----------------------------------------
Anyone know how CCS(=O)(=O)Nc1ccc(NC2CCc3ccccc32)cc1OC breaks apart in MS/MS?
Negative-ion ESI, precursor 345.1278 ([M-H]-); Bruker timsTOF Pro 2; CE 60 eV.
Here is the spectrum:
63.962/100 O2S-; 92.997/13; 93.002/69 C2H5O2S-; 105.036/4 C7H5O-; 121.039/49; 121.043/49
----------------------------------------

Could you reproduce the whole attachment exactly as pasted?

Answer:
Anyone know how CCS(=O)(=O)Nc1ccc(NC2CCc3ccccc32)cc1OC breaks apart in MS/MS?
Negative-ion ESI, precursor 345.1278 ([M-H]-); Bruker timsTOF Pro 2; CE 60 eV.
Here is the spectrum:
63.962/100 O2S-; 92.997/13; 93.002/69 C2H5O2S-; 105.036/4 C7H5O-; 121.039/49; 121.043/49